by Błażej Moska, computer science student and data science intern
Got stuck with too large a dataset? R speed drives you mad? Divide, parallelize and go with Rcpp!
One of the frustrating moments while working with data is when you need results urgently, but your dataset is large enough to make it impossible. This happens often when we need to use algorithm with high computational complexity. I will demonstrate it on the example I’ve been working with.
Suppose we have large dataset consisting of association rules. For some reasons we want to slim it down. Whenever two rules consequents are the same and one rule’s antecedent is a subset of second rule’s antecedent, we want to choose the smaller one (probability of obtaining smaller set is bigger than probability of obtaining bigger set). This is illustrated below:
{A,B,C}=>{D}
{E}=>{F}
{A,B}=>{D}
{A}=>D
How can we achieve that? For example, using below pseudo algorithm:
For i=1 to n:
For j=i+1 to n:
# check if antecedent[i] contains antecedent[j]
(if consequents[i]=consequents[j]), then flag antecedent[i] with 1,
otherwise with 0
else: # check if antecedent[j] contains antecedent[i]
(if consequents[i]=consequents[j]), then flag antecedent[j] with 1,
otherwise with 0
How many operations do we need to perform with this simple algorithm?
For the first i
we need to iterate (n1) times, for the second i
(n2) times, for the third i
(n3) and so on, reaching finally (n(n1)). This leads to (proof can be found here):
[
sum_{i=1}^{n}{i}= frac{n(n1)}{2}
]
So the above has asymptotic complexity of (O(n^2)). It means, more or less, that the computational complexity grows with the square of the size of the data. Well, for the dataset containing around 1,300,000 records this becomes serious issue. With R I was unable to perform computation in reasonable time. Since a compiled language performs better with simple arithmetic operations, the second idea was to use Rcpp. Yes, it is faster, to some extent — but with such a large dataframe I was still unable to get results in satisfying time. So are there any other options?
Yes, there are. If we take a look at our dataset, we can see that it can be aggregated in such way that each individual “chunk” will consist of records with exactly same consequents:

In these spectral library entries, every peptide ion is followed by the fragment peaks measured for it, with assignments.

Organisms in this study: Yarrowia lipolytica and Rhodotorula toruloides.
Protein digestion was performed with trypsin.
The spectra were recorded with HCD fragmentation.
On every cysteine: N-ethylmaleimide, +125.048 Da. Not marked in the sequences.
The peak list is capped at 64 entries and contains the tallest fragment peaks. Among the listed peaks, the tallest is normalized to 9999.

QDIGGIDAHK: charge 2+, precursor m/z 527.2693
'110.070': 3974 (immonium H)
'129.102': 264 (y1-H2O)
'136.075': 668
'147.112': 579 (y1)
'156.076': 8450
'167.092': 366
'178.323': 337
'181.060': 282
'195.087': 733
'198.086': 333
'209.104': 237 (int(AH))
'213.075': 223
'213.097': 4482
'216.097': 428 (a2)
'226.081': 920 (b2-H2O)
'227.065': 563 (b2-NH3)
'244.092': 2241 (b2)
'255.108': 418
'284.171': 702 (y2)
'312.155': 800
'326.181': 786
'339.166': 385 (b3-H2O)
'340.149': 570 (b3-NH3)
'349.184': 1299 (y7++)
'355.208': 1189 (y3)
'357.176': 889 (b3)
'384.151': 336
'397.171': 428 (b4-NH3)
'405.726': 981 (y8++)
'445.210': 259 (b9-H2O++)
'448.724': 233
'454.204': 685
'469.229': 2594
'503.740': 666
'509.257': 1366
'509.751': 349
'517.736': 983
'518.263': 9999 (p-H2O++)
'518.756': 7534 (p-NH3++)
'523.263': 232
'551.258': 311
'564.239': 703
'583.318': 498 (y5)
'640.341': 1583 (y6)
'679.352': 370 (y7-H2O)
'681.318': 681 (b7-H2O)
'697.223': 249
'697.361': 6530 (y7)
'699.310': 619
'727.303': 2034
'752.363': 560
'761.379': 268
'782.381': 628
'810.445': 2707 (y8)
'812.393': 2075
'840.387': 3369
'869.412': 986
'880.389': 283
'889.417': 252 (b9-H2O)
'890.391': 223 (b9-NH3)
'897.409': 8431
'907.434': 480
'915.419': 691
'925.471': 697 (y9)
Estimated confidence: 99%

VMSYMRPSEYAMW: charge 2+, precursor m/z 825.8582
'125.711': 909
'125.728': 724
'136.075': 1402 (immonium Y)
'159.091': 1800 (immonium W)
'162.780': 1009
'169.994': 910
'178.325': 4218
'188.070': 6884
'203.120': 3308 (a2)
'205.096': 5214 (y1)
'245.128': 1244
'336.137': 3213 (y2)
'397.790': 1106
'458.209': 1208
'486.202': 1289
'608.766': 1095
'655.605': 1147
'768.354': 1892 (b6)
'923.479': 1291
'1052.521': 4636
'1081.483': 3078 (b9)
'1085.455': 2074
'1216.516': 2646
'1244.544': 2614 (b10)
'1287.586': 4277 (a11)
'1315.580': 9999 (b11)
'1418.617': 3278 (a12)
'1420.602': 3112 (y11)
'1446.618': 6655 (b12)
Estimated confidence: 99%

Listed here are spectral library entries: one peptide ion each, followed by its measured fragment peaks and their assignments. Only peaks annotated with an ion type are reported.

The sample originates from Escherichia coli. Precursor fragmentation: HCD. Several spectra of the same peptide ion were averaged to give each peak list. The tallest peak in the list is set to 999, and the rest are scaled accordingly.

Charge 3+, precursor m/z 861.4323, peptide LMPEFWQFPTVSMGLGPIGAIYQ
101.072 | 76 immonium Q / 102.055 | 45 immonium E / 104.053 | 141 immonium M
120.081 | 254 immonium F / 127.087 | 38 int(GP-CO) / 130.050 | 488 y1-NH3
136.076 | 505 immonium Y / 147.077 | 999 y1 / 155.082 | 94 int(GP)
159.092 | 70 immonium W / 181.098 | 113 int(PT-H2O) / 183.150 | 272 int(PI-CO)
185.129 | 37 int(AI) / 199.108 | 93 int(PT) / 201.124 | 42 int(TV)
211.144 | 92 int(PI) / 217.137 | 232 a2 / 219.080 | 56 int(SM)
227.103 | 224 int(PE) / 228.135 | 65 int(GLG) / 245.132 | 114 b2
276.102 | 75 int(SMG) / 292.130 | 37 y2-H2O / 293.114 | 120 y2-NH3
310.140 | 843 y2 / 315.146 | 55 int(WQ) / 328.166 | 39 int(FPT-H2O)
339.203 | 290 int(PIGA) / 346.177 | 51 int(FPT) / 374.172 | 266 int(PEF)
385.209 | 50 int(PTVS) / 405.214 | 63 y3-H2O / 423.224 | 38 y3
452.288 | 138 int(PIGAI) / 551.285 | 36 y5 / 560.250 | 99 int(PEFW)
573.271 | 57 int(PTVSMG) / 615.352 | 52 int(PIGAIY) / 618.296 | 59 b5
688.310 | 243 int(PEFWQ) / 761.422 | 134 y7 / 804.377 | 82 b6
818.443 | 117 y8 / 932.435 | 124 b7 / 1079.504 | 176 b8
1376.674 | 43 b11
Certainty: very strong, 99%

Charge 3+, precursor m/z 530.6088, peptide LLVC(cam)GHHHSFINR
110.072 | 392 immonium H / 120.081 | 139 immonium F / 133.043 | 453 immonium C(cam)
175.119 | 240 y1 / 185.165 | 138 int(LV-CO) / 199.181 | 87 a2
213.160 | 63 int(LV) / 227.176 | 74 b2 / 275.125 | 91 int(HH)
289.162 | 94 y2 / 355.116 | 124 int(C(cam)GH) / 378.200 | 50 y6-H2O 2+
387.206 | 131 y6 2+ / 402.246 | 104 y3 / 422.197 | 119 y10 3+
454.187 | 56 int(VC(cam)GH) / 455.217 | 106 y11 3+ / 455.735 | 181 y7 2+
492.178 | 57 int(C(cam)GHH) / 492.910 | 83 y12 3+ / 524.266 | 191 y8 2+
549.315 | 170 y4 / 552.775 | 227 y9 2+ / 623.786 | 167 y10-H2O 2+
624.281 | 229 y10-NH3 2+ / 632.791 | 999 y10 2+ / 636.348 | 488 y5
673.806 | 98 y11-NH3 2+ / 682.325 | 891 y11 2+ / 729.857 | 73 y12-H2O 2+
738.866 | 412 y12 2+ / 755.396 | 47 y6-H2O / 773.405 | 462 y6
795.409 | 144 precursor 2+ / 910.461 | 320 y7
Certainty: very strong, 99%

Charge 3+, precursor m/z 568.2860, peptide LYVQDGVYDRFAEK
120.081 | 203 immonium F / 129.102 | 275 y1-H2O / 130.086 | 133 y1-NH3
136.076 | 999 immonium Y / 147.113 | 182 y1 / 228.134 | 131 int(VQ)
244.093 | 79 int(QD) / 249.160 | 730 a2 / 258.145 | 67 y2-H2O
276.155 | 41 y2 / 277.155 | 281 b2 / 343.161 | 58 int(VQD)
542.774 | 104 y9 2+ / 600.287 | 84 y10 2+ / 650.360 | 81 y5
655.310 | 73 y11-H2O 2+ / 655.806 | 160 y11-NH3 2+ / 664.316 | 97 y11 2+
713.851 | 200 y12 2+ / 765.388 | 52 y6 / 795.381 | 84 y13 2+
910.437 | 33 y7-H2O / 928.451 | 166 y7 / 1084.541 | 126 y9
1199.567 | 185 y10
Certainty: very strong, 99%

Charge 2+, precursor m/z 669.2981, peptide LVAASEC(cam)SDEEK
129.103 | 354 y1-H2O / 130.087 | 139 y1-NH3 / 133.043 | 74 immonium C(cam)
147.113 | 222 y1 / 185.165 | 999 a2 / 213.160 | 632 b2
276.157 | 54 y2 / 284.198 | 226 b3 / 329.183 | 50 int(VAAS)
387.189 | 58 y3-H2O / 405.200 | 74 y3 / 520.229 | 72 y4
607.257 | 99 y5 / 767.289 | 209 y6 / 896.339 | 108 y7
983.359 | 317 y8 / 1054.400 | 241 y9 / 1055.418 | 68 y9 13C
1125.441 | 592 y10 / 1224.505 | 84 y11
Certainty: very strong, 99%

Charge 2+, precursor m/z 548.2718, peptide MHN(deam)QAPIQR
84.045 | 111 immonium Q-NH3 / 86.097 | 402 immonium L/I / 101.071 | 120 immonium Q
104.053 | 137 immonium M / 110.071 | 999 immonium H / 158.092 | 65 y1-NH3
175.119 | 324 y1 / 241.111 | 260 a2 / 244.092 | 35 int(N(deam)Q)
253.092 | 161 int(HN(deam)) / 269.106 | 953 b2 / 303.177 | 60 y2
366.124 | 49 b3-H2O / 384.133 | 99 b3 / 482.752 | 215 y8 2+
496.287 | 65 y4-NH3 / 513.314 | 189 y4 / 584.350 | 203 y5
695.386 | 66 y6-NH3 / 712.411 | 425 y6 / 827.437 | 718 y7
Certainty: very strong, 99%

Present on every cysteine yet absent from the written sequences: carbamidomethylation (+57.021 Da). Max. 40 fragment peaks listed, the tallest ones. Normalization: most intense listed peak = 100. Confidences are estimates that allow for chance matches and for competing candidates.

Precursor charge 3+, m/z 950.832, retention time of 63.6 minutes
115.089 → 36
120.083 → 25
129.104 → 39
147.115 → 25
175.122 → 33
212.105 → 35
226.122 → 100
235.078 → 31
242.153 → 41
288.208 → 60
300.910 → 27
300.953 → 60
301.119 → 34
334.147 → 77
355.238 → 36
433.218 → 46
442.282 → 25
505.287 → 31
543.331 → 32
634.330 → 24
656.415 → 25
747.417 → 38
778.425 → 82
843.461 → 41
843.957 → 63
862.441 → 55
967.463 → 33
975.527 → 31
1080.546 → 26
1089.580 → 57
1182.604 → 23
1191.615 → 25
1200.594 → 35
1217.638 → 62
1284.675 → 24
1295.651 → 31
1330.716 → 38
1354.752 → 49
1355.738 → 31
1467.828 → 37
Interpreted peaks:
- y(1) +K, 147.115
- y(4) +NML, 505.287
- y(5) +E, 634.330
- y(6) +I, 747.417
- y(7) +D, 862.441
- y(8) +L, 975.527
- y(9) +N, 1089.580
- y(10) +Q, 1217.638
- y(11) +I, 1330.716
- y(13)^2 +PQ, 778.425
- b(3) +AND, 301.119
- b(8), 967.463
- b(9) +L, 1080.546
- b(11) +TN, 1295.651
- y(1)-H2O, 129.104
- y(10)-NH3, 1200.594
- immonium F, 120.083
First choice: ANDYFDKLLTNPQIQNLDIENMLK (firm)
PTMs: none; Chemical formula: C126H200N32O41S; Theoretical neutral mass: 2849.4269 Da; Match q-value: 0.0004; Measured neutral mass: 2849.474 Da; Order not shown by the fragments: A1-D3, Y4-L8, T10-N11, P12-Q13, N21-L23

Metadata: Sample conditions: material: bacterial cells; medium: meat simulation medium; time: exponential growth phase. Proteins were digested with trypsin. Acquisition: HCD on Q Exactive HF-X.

{A,B}=>{D}
{A}=>{D}
{C,G}=>{F}
{Y}=>{F}
After such division I got 3300 chunks, so the average number of observations per chunk was around 400. Next step was to retry sequentially for each chunk. Since our algorithm has square complexity, it is faster to do it that way rather than on the whole dataset at once. While R failed again, Rcpp finally returned result (after 5 minutes). But still there is a room for improvement. Since our chunks can be calculated independently, there is a possibility to perform parallel computation using for example, foreach package (which I demonstrated in previous article). While passing R functions to foreach is a simple task, parallelizing Rcpp is a little bit more time consuming. We need to do below steps:

Create
.cpp
file, which includes all of functions needed  Create a package using Rcpp. This can be achieved using for example:
Rcpp.package.skeleton("nameOfYourPackage",cpp_files = "directory_of_your_cpp_file")
 Install your Rcpp package from source:
install.packages("directory_of_your_rcpp_package", repos=NULL, type="source")
 Load your library:
library(name_of_your_rcpp_package)
Now you can use your Rcpp function in foreach:
results=foreach(k=1:length(len),
.packages=c(name_of_your_package)) %dopar%
{your_cpp_function(data)}
Even with foreach I waited forever for the R results, but Rcpp gave them in approximately 2.5 minutes. Not too bad!
Here are some conclusions. Firstly, it’s worth knowing more languages/tools than just R. Secondly, there is often escape from the large dataset trap. There is little chance that somebody will do exactly the same task as mentioned in above example, but much higher probability that someone will face similar problem, with a possibility to solve it in the same way.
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